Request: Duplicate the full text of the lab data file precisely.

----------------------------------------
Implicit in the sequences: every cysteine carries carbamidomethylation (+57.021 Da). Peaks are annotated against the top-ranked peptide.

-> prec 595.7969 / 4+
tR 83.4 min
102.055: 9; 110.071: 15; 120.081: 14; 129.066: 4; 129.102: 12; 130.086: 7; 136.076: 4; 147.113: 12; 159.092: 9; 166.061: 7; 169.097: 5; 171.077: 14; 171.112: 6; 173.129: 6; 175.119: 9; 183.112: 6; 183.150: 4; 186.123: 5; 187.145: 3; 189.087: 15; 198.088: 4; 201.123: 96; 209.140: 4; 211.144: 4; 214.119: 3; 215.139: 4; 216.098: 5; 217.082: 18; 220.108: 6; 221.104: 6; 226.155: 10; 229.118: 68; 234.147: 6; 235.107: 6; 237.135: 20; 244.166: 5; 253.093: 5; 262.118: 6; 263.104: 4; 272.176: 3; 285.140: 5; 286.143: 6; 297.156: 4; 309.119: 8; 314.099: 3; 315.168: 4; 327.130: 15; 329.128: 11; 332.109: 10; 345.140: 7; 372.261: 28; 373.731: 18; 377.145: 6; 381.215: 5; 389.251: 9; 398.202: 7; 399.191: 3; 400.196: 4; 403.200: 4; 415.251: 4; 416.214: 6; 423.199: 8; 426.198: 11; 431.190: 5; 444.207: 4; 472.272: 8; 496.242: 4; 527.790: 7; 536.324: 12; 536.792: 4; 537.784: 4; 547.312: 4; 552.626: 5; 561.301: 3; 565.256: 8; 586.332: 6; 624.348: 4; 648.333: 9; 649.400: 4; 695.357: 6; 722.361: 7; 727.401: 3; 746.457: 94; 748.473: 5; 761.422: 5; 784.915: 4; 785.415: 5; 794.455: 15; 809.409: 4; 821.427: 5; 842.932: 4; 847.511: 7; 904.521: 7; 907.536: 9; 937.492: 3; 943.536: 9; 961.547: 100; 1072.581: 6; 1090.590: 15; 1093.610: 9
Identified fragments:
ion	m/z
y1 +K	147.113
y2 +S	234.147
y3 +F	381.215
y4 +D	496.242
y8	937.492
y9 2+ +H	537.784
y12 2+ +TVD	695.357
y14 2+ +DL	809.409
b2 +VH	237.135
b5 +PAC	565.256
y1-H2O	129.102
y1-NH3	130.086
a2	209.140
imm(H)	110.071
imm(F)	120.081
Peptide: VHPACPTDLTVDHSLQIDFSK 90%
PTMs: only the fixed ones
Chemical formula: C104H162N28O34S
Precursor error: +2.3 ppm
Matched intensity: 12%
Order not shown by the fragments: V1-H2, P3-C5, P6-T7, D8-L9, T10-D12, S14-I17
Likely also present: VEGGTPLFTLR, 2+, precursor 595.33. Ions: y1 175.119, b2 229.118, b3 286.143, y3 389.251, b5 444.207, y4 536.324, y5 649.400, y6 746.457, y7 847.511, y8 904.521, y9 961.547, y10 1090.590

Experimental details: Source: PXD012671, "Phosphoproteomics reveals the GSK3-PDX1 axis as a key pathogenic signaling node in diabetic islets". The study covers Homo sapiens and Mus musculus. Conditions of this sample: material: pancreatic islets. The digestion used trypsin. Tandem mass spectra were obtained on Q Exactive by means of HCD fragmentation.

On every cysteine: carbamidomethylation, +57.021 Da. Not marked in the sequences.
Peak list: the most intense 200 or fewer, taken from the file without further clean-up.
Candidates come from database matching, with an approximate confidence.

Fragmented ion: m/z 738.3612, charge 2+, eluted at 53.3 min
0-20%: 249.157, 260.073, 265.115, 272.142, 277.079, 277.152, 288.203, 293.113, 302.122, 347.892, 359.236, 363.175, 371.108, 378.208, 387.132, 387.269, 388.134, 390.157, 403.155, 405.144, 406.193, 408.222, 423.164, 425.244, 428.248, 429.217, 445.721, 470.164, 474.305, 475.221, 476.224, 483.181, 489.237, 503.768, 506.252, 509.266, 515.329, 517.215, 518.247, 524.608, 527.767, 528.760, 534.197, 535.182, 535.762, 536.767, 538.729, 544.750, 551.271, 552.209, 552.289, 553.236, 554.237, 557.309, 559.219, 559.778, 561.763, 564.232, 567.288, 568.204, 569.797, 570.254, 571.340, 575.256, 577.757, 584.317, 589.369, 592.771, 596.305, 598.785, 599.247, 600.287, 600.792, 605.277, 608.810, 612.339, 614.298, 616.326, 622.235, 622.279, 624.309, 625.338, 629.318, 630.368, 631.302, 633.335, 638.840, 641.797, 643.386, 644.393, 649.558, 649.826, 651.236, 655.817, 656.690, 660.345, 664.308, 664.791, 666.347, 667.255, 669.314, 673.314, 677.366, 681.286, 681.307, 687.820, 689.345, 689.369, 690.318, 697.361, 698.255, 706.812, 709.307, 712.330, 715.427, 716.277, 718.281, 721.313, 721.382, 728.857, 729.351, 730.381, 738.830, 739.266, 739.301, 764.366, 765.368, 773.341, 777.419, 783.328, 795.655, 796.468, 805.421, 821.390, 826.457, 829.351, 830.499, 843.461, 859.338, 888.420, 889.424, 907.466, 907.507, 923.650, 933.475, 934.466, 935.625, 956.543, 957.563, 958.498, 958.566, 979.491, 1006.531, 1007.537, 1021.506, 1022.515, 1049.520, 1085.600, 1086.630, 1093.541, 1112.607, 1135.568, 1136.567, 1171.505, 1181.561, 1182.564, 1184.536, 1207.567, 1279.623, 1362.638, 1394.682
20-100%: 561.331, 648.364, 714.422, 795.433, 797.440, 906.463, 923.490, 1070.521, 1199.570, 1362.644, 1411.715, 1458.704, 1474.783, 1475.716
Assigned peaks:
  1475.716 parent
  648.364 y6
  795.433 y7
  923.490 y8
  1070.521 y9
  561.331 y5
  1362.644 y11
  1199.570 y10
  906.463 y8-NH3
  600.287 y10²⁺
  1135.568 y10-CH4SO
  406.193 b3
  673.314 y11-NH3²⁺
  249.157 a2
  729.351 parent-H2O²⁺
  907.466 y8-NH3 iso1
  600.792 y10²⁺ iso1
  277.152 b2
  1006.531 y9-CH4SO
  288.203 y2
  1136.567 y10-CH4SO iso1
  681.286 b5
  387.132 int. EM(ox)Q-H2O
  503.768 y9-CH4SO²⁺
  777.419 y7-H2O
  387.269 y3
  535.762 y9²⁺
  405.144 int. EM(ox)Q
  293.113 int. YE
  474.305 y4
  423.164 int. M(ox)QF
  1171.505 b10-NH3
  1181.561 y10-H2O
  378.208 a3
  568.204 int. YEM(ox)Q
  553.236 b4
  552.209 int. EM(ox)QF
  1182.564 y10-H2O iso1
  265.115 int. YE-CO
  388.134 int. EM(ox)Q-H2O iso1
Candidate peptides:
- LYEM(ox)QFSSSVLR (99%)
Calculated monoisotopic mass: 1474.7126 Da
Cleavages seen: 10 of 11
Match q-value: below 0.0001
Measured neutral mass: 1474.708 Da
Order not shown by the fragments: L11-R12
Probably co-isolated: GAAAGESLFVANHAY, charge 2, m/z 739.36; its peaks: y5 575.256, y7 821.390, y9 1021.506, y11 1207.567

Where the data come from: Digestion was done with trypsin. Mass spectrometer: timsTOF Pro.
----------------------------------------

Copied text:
Implicit in the sequences: every cysteine carries carbamidomethylation (+57.021 Da). Peaks are annotated against the top-ranked peptide.

-> prec 595.7969 / 4+
tR 83.4 min
102.055: 9; 110.071: 15; 120.081: 14; 129.066: 4; 129.102: 12; 130.086: 7; 136.076: 4; 147.113: 12; 159.092: 9; 166.061: 7; 169.097: 5; 171.077: 14; 171.112: 6; 173.129: 6; 175.119: 9; 183.112: 6; 183.150: 4; 186.123: 5; 187.145: 3; 189.087: 15; 198.088: 4; 201.123: 96; 209.140: 4; 211.144: 4; 214.119: 3; 215.139: 4; 216.098: 5; 217.082: 18; 220.108: 6; 221.104: 6; 226.155: 10; 229.118: 68; 234.147: 6; 235.107: 6; 237.135: 20; 244.166: 5; 253.093: 5; 262.118: 6; 263.104: 4; 272.176: 3; 285.140: 5; 286.143: 6; 297.156: 4; 309.119: 8; 314.099: 3; 315.168: 4; 327.130: 15; 329.128: 11; 332.109: 10; 345.140: 7; 372.261: 28; 373.731: 18; 377.145: 6; 381.215: 5; 389.251: 9; 398.202: 7; 399.191: 3; 400.196: 4; 403.200: 4; 415.251: 4; 416.214: 6; 423.199: 8; 426.198: 11; 431.190: 5; 444.207: 4; 472.272: 8; 496.242: 4; 527.790: 7; 536.324: 12; 536.792: 4; 537.784: 4; 547.312: 4; 552.626: 5; 561.301: 3; 565.256: 8; 586.332: 6; 624.348: 4; 648.333: 9; 649.400: 4; 695.357: 6; 722.361: 7; 727.401: 3; 746.457: 94; 748.473: 5; 761.422: 5; 784.915: 4; 785.415: 5; 794.455: 15; 809.409: 4; 821.427: 5; 842.932: 4; 847.511: 7; 904.521: 7; 907.536: 9; 937.492: 3; 943.536: 9; 961.547: 100; 1072.581: 6; 1090.590: 15; 1093.610: 9
Identified fragments:
ion	m/z
y1 +K	147.113
y2 +S	234.147
y3 +F	381.215
y4 +D	496.242
y8	937.492
y9 2+ +H	537.784
y12 2+ +TVD	695.357
y14 2+ +DL	809.409
b2 +VH	237.135
b5 +PAC	565.256
y1-H2O	129.102
y1-NH3	130.086
a2	209.140
imm(H)	110.071
imm(F)	120.081
Peptide: VHPACPTDLTVDHSLQIDFSK 90%
PTMs: only the fixed ones
Chemical formula: C104H162N28O34S
Precursor error: +2.3 ppm
Matched intensity: 12%
Order not shown by the fragments: V1-H2, P3-C5, P6-T7, D8-L9, T10-D12, S14-I17
Likely also present: VEGGTPLFTLR, 2+, precursor 595.33. Ions: y1 175.119, b2 229.118, b3 286.143, y3 389.251, b5 444.207, y4 536.324, y5 649.400, y6 746.457, y7 847.511, y8 904.521, y9 961.547, y10 1090.590

Experimental details: Source: PXD012671, "Phosphoproteomics reveals the GSK3-PDX1 axis as a key pathogenic signaling node in diabetic islets". The study covers Homo sapiens and Mus musculus. Conditions of this sample: material: pancreatic islets. The digestion used trypsin. Tandem mass spectra were obtained on Q Exactive by means of HCD fragmentation.

On every cysteine: carbamidomethylation, +57.021 Da. Not marked in the sequences.
Peak list: the most intense 200 or fewer, taken from the file without further clean-up.
Candidates come from database matching, with an approximate confidence.

Fragmented ion: m/z 738.3612, charge 2+, eluted at 53.3 min
0-20%: 249.157, 260.073, 265.115, 272.142, 277.079, 277.152, 288.203, 293.113, 302.122, 347.892, 359.236, 363.175, 371.108, 378.208, 387.132, 387.269, 388.134, 390.157, 403.155, 405.144, 406.193, 408.222, 423.164, 425.244, 428.248, 429.217, 445.721, 470.164, 474.305, 475.221, 476.224, 483.181, 489.237, 503.768, 506.252, 509.266, 515.329, 517.215, 518.247, 524.608, 527.767, 528.760, 534.197, 535.182, 535.762, 536.767, 538.729, 544.750, 551.271, 552.209, 552.289, 553.236, 554.237, 557.309, 559.219, 559.778, 561.763, 564.232, 567.288, 568.204, 569.797, 570.254, 571.340, 575.256, 577.757, 584.317, 589.369, 592.771, 596.305, 598.785, 599.247, 600.287, 600.792, 605.277, 608.810, 612.339, 614.298, 616.326, 622.235, 622.279, 624.309, 625.338, 629.318, 630.368, 631.302, 633.335, 638.840, 641.797, 643.386, 644.393, 649.558, 649.826, 651.236, 655.817, 656.690, 660.345, 664.308, 664.791, 666.347, 667.255, 669.314, 673.314, 677.366, 681.286, 681.307, 687.820, 689.345, 689.369, 690.318, 697.361, 698.255, 706.812, 709.307, 712.330, 715.427, 716.277, 718.281, 721.313, 721.382, 728.857, 729.351, 730.381, 738.830, 739.266, 739.301, 764.366, 765.368, 773.341, 777.419, 783.328, 795.655, 796.468, 805.421, 821.390, 826.457, 829.351, 830.499, 843.461, 859.338, 888.420, 889.424, 907.466, 907.507, 923.650, 933.475, 934.466, 935.625, 956.543, 957.563, 958.498, 958.566, 979.491, 1006.531, 1007.537, 1021.506, 1022.515, 1049.520, 1085.600, 1086.630, 1093.541, 1112.607, 1135.568, 1136.567, 1171.505, 1181.561, 1182.564, 1184.536, 1207.567, 1279.623, 1362.638, 1394.682
20-100%: 561.331, 648.364, 714.422, 795.433, 797.440, 906.463, 923.490, 1070.521, 1199.570, 1362.644, 1411.715, 1458.704, 1474.783, 1475.716
Assigned peaks:
  1475.716 parent
  648.364 y6
  795.433 y7
  923.490 y8
  1070.521 y9
  561.331 y5
  1362.644 y11
  1199.570 y10
  906.463 y8-NH3
  600.287 y10²⁺
  1135.568 y10-CH4SO
  406.193 b3
  673.314 y11-NH3²⁺
  249.157 a2
  729.351 parent-H2O²⁺
  907.466 y8-NH3 iso1
  600.792 y10²⁺ iso1
  277.152 b2
  1006.531 y9-CH4SO
  288.203 y2
  1136.567 y10-CH4SO iso1
  681.286 b5
  387.132 int. EM(ox)Q-H2O
  503.768 y9-CH4SO²⁺
  777.419 y7-H2O
  387.269 y3
  535.762 y9²⁺
  405.144 int. EM(ox)Q
  293.113 int. YE
  474.305 y4
  423.164 int. M(ox)QF
  1171.505 b10-NH3
  1181.561 y10-H2O
  378.208 a3
  568.204 int. YEM(ox)Q
  553.236 b4
  552.209 int. EM(ox)QF
  1182.564 y10-H2O iso1
  265.115 int. YE-CO
  388.134 int. EM(ox)Q-H2O iso1
Candidate peptides:
- LYEM(ox)QFSSSVLR (99%)
Calculated monoisotopic mass: 1474.7126 Da
Cleavages seen: 10 of 11
Match q-value: below 0.0001
Measured neutral mass: 1474.708 Da
Order not shown by the fragments: L11-R12
Probably co-isolated: GAAAGESLFVANHAY, charge 2, m/z 739.36; its peaks: y5 575.256, y7 821.390, y9 1021.506, y11 1207.567

Where the data come from: Digestion was done with trypsin. Mass spectrometer: timsTOF Pro.